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Monday, 14 November 2011

Preserving Your Family History

Preserve Your Family History

Most genealogy researchers will tell you that they are searching not only to find out about their history but also to keep their family’s history alive for future generations. So, now that we have those research documents, bits of scrap paper, newspaper clippings, photos, e-mails and other assorted bits of “research”, how do we preserve them for future generations? There are a number of options. Here are a few:

1.) Scrapbook - take those precious old photographs and preserve them in an archival, acid free book. Remember to tell the story as you add the photos. If you are having trouble getting your old photos out of those sticky magnetic albums, don’t despair. You can use a micro-spatula (a small science tool about the size of a large crochet hook, but with a soft rounded edge) and gently ease this under the photo to separate the photo from the sticky page. Gently pull up on the photo with consistent pressure while sliding the spatula under the photo and work slowly and firmly to ease the photo away from the adhesive of the magnetic album. The spatulas can be expensive, so a “multi-purpose tool” can be ordered from Creative Memories for $10 and will work wonders and last years. Other scrapbooking companies and stores likely have similar items for getting those embellishments off the pages. Drop by a store or check online for a dealer nearby and start getting those precious photos OUT of those sticky albums and into archival, photo-safe ones that will keep them preserved for decades. While embellishments are aesthetically appealing, they are not necessary in a family history album. The history is what is important.

2.) Family History Book - This really isn’t as complicated as it sounds. My first family book was a record of my grandfather’s descendants. Harry fathered 21 children. My grandmother and my mother were fantastic story tellers. Once they passed away, I knew in my heart that I needed to get their stories onto paper. I needed a way to let my children know my granny and my mum. And I needed to give them a way to feel like a sense of belonging to our very large, very open family system. Our family is all encompassing and all embracing. Don’t get me wrong, like all families, we have our moments and our members. But in such a large family there is usually always someone you can connect with. Your family book can be whatever you want it to be - the story of a single ancestor, the story of one branch of your tree, how the family came to emigrate. Any subject you choose. As we all know, it is important to document, and a family book is a great way to do just that.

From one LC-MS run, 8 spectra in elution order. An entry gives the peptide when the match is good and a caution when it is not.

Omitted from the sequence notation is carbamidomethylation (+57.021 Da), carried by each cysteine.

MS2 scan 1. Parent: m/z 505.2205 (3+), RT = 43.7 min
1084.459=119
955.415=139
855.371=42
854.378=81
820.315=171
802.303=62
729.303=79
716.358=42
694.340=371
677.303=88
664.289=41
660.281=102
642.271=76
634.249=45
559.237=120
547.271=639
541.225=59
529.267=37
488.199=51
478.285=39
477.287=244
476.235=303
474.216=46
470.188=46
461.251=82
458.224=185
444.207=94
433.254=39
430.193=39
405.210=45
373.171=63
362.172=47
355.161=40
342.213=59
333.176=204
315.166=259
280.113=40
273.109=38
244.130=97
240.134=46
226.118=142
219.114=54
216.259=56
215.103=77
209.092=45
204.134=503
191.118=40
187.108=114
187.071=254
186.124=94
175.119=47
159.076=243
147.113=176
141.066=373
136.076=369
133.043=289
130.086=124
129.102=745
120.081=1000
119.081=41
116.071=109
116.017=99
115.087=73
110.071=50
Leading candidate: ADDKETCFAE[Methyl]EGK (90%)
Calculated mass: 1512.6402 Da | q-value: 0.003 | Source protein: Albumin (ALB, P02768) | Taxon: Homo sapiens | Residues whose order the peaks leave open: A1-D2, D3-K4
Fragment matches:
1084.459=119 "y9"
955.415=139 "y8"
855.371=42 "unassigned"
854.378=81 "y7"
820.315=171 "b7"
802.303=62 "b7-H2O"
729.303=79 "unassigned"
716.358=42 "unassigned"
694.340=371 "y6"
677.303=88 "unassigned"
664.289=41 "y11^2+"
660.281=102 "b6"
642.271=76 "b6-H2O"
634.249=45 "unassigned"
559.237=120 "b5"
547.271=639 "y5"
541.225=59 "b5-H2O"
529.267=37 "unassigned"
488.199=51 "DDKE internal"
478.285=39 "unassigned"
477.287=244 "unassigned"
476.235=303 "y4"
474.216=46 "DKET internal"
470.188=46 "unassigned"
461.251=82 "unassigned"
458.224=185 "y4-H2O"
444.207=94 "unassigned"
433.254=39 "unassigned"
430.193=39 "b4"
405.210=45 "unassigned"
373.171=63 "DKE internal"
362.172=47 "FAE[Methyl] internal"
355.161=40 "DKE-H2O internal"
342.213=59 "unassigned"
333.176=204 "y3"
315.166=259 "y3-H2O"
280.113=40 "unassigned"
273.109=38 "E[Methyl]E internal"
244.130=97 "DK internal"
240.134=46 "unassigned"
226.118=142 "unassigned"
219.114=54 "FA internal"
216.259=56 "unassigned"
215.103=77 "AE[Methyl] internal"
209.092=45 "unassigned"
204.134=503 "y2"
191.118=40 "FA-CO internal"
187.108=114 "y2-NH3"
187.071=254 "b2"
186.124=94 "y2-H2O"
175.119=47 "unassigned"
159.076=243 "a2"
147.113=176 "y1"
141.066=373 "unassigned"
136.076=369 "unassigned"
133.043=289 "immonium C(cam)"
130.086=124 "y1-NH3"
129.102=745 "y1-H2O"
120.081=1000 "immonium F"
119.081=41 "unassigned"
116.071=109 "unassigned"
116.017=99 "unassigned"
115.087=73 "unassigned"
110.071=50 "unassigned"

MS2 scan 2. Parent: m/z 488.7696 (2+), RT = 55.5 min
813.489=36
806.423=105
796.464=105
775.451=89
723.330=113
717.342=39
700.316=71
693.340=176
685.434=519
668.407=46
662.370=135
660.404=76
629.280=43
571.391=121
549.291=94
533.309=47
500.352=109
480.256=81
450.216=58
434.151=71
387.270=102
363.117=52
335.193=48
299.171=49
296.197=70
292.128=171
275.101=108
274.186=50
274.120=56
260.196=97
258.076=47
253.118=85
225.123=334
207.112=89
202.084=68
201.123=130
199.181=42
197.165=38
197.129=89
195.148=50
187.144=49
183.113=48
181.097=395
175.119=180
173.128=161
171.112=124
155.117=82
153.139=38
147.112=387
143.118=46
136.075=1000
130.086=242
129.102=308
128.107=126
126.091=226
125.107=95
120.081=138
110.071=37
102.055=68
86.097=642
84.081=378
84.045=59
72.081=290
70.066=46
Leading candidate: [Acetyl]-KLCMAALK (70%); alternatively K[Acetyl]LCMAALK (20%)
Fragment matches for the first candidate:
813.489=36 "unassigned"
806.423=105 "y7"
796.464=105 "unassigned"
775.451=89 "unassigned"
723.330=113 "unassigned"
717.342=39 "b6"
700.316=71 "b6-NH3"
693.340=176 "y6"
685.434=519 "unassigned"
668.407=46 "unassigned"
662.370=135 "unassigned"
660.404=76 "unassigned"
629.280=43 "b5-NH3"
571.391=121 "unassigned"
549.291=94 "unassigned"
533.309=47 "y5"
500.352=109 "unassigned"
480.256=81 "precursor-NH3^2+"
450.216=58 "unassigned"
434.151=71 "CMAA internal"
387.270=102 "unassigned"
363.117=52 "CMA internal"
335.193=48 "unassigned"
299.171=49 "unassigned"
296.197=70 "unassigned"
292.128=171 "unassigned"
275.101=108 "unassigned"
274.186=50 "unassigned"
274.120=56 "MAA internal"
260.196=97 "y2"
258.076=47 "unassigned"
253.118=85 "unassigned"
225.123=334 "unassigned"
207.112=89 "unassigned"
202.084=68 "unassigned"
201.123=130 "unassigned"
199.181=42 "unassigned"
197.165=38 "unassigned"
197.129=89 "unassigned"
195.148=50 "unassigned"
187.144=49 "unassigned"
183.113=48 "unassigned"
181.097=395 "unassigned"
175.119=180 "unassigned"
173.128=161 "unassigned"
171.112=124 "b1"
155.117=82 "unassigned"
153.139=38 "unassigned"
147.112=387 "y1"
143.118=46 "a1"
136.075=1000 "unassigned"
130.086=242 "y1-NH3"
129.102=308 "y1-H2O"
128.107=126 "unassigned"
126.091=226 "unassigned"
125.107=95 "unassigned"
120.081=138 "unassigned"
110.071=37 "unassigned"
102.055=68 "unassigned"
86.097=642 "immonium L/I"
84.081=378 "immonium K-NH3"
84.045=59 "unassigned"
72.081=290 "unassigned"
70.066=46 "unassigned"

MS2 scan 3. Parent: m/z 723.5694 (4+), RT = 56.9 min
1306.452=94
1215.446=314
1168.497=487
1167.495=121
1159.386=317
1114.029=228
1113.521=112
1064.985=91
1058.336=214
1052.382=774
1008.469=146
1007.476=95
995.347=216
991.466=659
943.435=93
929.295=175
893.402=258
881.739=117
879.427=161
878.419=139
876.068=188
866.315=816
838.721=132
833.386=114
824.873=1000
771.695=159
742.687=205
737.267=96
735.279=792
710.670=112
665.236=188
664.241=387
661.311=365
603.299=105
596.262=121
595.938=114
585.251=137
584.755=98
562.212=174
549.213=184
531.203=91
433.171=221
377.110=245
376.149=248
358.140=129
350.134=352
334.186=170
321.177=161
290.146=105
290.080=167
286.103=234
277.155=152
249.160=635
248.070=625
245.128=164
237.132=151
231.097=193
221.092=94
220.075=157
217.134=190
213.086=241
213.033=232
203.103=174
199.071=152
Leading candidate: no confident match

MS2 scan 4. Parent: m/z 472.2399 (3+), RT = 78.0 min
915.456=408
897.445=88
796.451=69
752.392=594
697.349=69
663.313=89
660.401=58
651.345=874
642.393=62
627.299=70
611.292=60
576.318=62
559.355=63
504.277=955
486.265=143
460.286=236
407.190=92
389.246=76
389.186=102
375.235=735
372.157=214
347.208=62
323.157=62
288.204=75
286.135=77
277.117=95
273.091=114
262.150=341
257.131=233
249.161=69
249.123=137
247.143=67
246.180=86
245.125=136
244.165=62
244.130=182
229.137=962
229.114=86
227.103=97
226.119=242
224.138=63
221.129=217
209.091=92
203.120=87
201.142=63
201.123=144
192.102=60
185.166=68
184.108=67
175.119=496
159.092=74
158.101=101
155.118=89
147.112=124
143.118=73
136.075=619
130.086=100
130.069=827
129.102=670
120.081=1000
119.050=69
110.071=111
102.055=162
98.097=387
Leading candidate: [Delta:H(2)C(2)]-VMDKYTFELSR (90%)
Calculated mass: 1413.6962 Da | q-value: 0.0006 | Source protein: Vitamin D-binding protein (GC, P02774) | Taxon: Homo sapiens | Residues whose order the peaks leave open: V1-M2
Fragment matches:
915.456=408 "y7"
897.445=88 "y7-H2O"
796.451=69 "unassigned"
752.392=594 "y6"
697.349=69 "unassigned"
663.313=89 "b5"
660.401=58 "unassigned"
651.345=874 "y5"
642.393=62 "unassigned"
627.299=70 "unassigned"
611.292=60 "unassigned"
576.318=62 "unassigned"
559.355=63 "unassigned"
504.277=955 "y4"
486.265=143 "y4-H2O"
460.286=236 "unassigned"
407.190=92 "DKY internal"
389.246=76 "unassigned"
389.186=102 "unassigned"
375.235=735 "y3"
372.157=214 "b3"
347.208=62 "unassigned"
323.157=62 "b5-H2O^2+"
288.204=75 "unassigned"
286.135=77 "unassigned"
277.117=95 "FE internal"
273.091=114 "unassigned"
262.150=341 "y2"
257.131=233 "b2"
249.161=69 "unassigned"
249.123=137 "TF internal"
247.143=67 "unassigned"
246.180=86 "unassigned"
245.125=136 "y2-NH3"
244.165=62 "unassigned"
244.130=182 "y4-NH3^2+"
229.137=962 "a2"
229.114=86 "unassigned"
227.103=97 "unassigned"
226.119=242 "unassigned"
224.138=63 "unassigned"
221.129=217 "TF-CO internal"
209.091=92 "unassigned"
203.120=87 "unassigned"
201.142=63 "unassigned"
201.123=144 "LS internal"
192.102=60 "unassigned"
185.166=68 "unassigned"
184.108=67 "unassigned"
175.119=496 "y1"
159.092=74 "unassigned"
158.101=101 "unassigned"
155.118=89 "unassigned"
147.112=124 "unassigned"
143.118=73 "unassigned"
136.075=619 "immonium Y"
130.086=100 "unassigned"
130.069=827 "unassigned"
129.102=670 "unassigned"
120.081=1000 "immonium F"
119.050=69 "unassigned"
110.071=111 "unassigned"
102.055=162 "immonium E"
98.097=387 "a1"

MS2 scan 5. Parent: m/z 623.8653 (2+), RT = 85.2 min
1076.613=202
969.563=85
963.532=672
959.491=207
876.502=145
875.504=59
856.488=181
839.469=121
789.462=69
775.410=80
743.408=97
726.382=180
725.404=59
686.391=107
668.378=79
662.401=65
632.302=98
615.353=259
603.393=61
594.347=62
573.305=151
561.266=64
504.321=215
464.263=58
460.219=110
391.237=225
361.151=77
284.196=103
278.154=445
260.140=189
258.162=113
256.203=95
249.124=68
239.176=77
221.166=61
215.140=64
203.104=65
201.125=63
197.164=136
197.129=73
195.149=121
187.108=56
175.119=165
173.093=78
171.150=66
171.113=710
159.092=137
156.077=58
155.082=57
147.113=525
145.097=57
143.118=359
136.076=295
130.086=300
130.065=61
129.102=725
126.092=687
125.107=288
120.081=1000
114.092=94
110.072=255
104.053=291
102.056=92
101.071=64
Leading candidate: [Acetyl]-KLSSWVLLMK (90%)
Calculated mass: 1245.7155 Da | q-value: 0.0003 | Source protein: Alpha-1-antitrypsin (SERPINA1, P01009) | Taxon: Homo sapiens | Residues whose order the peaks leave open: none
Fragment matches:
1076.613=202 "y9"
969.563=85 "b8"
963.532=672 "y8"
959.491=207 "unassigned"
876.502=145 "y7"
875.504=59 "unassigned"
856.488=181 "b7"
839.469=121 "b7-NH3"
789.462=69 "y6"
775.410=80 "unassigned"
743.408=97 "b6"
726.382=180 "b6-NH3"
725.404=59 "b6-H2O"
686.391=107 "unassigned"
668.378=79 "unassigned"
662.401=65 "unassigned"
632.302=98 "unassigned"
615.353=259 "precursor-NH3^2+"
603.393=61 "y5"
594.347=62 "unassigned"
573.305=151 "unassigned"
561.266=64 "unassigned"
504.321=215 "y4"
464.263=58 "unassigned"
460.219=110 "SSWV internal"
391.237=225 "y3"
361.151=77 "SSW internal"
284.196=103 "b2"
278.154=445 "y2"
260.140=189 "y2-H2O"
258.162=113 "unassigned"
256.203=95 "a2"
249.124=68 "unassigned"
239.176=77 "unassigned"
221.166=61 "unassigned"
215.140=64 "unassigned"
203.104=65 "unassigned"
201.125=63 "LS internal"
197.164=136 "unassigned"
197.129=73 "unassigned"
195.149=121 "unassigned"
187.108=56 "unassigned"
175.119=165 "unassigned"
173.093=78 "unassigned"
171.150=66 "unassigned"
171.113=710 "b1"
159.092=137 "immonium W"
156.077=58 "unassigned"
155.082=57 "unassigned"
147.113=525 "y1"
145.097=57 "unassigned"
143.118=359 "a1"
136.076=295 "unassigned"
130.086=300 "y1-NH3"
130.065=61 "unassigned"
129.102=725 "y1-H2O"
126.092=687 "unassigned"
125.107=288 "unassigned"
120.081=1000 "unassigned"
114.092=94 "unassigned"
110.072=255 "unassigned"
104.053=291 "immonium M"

And while you are at it, don’t forget to document your own history. Provide a personal history lesson for your family. Think of how thrilled you are when you come across an old letter or postcard from a now deceased relative. Why not provide that same feeling for your descendants? When does your memory and awareness of certain events (ie. JFK’s murder, the first man on the moon, the Watergate Scandal, Lady Di's death, 9/11 hurricane Katrina, the Tsunami, the Japan earthquake, Obama being elected) kick in? Where were you when you first learned the news? How did you respond? How did you know this news was bigger than most? Do those events trigger memories of what life was like then? What society was like? What values and principles were important? Think of the inventions you’ve seen in your life time. My granny went from travel by horse to watching rockets being launched. Remember when YOU were the remote for the tv? How you used a wringer washer? Life before microwaves, electric can-openers, a time when home milk or bread deliveries were the norm? Think of a time before space shuttles; when trains or boats were the main form of vacation transportation. Fear not! Document your own history. It will make fascinating reading to those who wish that they could reach back 100 years and touch you, share a coffee and a chat with you. Don’t worry about grammar or spelling. It is YOUR story that they are interested in. This is not an English class.

3.) Family Newsletter - if your family is large enough, you may want to consider sending out a newsletter. I promise you that you won’t regret it. Especially if your family is spread out geographically. The newsletter content can be whatever you want it to be. I started our family newsletter in December 2005  -  nearly 2 years after I put together our first family book. When I finished the family book, I wanted a way to record and to share new babies that were added to our tree, a way to announce marriages, a way of acknowledging and honouring those who have passed away. I have also included facts and trivia about the area where the family grew up, Scottish traditions, recipes, new research that I have uncovered about past generations. The newsletter started out being mailed to 20 of my aunts, uncles and cousins. It is now e-mail and snail-mailed to over 80 people. Kids can’t wait to get their own copy in their in-box. And everyone who gets a copy passes it along to someone else. The distribution has expanded in other ways as well. It is no longer just for Harry’s descendants, but for the descendants of his three brothers as well. Others now contribute stories, poems, recollections, old photographs and even funeral cards for our ancestors. They share their pride in their children’s accomplishments. The one thing EVERYone looks for in each edition are the physical similarities that run through our family. I have cousins in Timmins who are the double of cousins in Edinburgh. The two have never met and yet anyone seeing the two of them would know they belong to the same family. These realizations provide a remarkable sense of belonging. I even do a section once in a while where I run two photographs together to show the rest of the family how much of a resemblance there is. The family are thrilled with the resemblances. As my uncle once said, “Joey looks more like Alex than Alex does!” We have dedicated some issues to family occupations and are able to show the family that we are not just coal miners or farmers anymore, but also firemen, teachers, bus drivers, nurses and social workers. The newsletter has been a remarkable journey and one that I am so very glad I undertook. Know your intended audience (mine is always my older aunts and uncles). Be sure to add more than just birthdays and reunion news and you will be amazed at the gratitude you receive.